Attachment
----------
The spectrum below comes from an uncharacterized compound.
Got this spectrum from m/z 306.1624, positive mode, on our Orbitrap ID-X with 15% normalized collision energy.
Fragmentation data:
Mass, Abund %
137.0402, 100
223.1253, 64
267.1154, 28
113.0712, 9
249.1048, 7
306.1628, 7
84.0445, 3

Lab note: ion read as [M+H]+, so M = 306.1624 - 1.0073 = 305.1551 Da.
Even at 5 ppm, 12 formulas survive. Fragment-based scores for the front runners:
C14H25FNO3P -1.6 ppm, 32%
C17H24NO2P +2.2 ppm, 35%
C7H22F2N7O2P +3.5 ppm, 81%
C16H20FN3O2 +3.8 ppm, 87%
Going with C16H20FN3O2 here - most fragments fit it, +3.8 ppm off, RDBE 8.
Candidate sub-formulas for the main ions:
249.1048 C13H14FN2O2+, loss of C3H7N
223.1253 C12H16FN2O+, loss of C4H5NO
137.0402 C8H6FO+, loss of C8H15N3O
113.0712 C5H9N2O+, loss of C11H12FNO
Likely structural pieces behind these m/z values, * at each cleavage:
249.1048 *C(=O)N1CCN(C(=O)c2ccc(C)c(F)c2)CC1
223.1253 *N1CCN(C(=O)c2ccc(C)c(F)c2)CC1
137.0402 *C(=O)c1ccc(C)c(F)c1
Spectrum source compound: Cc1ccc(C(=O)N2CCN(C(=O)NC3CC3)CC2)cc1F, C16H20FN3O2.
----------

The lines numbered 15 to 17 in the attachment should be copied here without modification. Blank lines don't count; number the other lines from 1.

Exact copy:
C17H24NO2P +2.2 ppm, 35%
C7H22F2N7O2P +3.5 ppm, 81%
C16H20FN3O2 +3.8 ppm, 87%